The Hoh Rain Forest is found along a 30 mile (48km) river valley in Olympic National Park in the State of Washington. With the Olympic Mountains so close to the east of the valley coupled with cool, damp air from the Pacific Ocean just to the west, rain forms as the moist air rises into the mountains. In the Hoh River Valley, an average of 156 inches (396cm) of rain falls each year.
Such copious amounts of water and a year around temperate climate allows trees like the Sitka Spruce to grow over 300 feet tall and 23 feet in diameter. I had my wife stand next to a typical Sitka Spruce (only about 175 feet tall) to give you a better idea of the size of most of the trees in the Hoh Rain Forest.
Like at Hurricane Ridge, there is a visitor center filled with exhibits about the rain forest ecology and the creatures who live there. The Hoh Visitor Center has modern bathrooms, water fountains, water bottle filling station, gift shop and a Ranger counter for people to ask questions and plan their time there.
The Hall of Mosses Trail is a mile long well groomed trail to walk with green (and I do mean green) trees covered in moss with lush vegetation carpeting the forest floor. Every thing is covered. If a tree falls, within a year, fungi break it down and trees, moss and ferns will start growing on top of the fallen trunks. These are called nurse logs as they provide nutrients for the new trees and plants.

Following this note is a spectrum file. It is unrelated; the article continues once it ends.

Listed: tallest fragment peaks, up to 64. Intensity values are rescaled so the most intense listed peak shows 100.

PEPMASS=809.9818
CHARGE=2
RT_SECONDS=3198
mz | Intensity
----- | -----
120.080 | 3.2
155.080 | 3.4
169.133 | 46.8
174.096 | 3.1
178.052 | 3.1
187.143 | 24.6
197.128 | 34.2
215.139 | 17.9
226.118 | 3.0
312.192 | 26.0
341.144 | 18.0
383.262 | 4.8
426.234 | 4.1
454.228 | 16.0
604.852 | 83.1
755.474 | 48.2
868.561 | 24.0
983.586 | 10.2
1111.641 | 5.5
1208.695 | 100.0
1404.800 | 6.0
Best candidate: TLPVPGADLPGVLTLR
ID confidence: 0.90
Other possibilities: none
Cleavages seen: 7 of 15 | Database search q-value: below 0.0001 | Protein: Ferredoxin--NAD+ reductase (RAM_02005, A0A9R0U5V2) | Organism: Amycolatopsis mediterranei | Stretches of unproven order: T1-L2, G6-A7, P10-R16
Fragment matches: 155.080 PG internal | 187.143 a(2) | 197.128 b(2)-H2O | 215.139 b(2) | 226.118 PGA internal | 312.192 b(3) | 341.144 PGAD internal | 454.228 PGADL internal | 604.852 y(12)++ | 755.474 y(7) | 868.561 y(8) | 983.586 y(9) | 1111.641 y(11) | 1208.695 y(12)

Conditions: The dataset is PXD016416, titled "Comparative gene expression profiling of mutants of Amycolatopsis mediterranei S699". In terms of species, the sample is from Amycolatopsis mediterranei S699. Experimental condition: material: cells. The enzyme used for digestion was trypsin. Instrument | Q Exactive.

About half way on the trail, you enter the Hall of Mosses.
These are big maple trees which continue to thrive despite the large moss growths on their branches. Ground vegetation like the ferns you see in the photo scramble for every bit of sunlight which filters through to them. Banana slugs on the ground chew up and digest into usable nutrients any dead material which flutters down. Up in the canopy, squirrels and birds live high above most predators like bobcats and raccoons.
As I have stated in previous posts, with the Olympic National Park containing mountains, ocean coasts and rain forests, it is one of the most unique and biologically diverse parks in the world. In fact, the UNESCO (United Nations Educational, Scientific and Cultural Organization) made it a World Heritage Site in 1981. Hmm, 1981 was the year I interned there. How fitting!